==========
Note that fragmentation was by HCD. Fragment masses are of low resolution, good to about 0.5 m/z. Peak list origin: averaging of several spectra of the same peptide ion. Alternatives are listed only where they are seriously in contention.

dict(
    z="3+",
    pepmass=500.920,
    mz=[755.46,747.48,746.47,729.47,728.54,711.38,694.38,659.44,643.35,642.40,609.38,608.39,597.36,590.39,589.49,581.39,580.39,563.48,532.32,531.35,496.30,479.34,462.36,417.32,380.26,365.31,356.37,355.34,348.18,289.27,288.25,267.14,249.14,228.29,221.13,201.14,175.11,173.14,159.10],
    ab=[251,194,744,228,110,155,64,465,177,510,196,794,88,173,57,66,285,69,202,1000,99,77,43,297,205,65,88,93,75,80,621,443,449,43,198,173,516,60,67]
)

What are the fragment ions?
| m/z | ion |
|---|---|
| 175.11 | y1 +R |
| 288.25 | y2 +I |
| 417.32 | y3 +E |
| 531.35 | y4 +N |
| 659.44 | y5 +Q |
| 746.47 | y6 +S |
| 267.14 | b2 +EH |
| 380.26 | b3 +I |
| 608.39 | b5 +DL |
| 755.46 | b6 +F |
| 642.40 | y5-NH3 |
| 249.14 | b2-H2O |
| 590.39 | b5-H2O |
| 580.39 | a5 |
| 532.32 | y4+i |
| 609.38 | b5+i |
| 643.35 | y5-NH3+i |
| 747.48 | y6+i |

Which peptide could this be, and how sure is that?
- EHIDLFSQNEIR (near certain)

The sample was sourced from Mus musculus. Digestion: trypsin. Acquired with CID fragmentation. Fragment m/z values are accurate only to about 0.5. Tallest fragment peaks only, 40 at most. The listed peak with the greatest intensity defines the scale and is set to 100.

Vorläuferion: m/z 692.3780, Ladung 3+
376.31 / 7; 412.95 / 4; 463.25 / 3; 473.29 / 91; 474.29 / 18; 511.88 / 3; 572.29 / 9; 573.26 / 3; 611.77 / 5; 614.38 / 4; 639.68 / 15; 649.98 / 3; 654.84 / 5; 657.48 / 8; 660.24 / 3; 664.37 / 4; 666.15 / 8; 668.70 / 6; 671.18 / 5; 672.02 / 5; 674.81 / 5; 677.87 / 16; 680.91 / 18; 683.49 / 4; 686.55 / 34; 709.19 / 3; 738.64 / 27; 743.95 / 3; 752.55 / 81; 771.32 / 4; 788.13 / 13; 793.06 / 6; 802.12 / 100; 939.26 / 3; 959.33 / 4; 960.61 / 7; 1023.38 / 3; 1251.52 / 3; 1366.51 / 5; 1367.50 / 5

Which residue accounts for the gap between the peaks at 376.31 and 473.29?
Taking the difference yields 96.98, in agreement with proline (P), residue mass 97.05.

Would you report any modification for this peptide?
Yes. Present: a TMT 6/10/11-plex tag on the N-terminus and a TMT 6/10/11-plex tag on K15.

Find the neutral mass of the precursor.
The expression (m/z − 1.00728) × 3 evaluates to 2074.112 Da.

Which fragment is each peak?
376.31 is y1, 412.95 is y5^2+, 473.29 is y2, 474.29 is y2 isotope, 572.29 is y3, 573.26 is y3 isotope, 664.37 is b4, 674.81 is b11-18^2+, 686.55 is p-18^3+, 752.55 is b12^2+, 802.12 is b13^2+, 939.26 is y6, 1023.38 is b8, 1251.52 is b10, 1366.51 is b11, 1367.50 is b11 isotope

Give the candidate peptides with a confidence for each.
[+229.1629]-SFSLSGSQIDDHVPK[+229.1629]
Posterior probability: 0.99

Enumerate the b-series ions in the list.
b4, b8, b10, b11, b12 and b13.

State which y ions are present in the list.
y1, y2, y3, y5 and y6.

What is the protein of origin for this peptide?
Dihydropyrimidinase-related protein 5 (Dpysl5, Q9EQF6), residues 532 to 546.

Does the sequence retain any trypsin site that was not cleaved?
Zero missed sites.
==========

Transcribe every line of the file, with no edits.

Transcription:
Note that fragmentation was by HCD. Fragment masses are of low resolution, good to about 0.5 m/z. Peak list origin: averaging of several spectra of the same peptide ion. Alternatives are listed only where they are seriously in contention.

dict(
    z="3+",
    pepmass=500.920,
    mz=[755.46,747.48,746.47,729.47,728.54,711.38,694.38,659.44,643.35,642.40,609.38,608.39,597.36,590.39,589.49,581.39,580.39,563.48,532.32,531.35,496.30,479.34,462.36,417.32,380.26,365.31,356.37,355.34,348.18,289.27,288.25,267.14,249.14,228.29,221.13,201.14,175.11,173.14,159.10],
    ab=[251,194,744,228,110,155,64,465,177,510,196,794,88,173,57,66,285,69,202,1000,99,77,43,297,205,65,88,93,75,80,621,443,449,43,198,173,516,60,67]
)

What are the fragment ions?
| m/z | ion |
|---|---|
| 175.11 | y1 +R |
| 288.25 | y2 +I |
| 417.32 | y3 +E |
| 531.35 | y4 +N |
| 659.44 | y5 +Q |
| 746.47 | y6 +S |
| 267.14 | b2 +EH |
| 380.26 | b3 +I |
| 608.39 | b5 +DL |
| 755.46 | b6 +F |
| 642.40 | y5-NH3 |
| 249.14 | b2-H2O |
| 590.39 | b5-H2O |
| 580.39 | a5 |
| 532.32 | y4+i |
| 609.38 | b5+i |
| 643.35 | y5-NH3+i |
| 747.48 | y6+i |

Which peptide could this be, and how sure is that?
- EHIDLFSQNEIR (near certain)

The sample was sourced from Mus musculus. Digestion: trypsin. Acquired with CID fragmentation. Fragment m/z values are accurate only to about 0.5. Tallest fragment peaks only, 40 at most. The listed peak with the greatest intensity defines the scale and is set to 100.

Vorläuferion: m/z 692.3780, Ladung 3+
376.31 / 7; 412.95 / 4; 463.25 / 3; 473.29 / 91; 474.29 / 18; 511.88 / 3; 572.29 / 9; 573.26 / 3; 611.77 / 5; 614.38 / 4; 639.68 / 15; 649.98 / 3; 654.84 / 5; 657.48 / 8; 660.24 / 3; 664.37 / 4; 666.15 / 8; 668.70 / 6; 671.18 / 5; 672.02 / 5; 674.81 / 5; 677.87 / 16; 680.91 / 18; 683.49 / 4; 686.55 / 34; 709.19 / 3; 738.64 / 27; 743.95 / 3; 752.55 / 81; 771.32 / 4; 788.13 / 13; 793.06 / 6; 802.12 / 100; 939.26 / 3; 959.33 / 4; 960.61 / 7; 1023.38 / 3; 1251.52 / 3; 1366.51 / 5; 1367.50 / 5

Which residue accounts for the gap between the peaks at 376.31 and 473.29?
Taking the difference yields 96.98, in agreement with proline (P), residue mass 97.05.

Would you report any modification for this peptide?
Yes. Present: a TMT 6/10/11-plex tag on the N-terminus and a TMT 6/10/11-plex tag on K15.

Find the neutral mass of the precursor.
The expression (m/z − 1.00728) × 3 evaluates to 2074.112 Da.

Which fragment is each peak?
376.31 is y1, 412.95 is y5^2+, 473.29 is y2, 474.29 is y2 isotope, 572.29 is y3, 573.26 is y3 isotope, 664.37 is b4, 674.81 is b11-18^2+, 686.55 is p-18^3+, 752.55 is b12^2+, 802.12 is b13^2+, 939.26 is y6, 1023.38 is b8, 1251.52 is b10, 1366.51 is b11, 1367.50 is b11 isotope

Give the candidate peptides with a confidence for each.
[+229.1629]-SFSLSGSQIDDHVPK[+229.1629]
Posterior probability: 0.99

Enumerate the b-series ions in the list.
b4, b8, b10, b11, b12 and b13.

State which y ions are present in the list.
y1, y2, y3, y5 and y6.

What is the protein of origin for this peptide?
Dihydropyrimidinase-related protein 5 (Dpysl5, Q9EQF6), residues 532 to 546.

Does the sequence retain any trypsin site that was not cleaved?
Zero missed sites.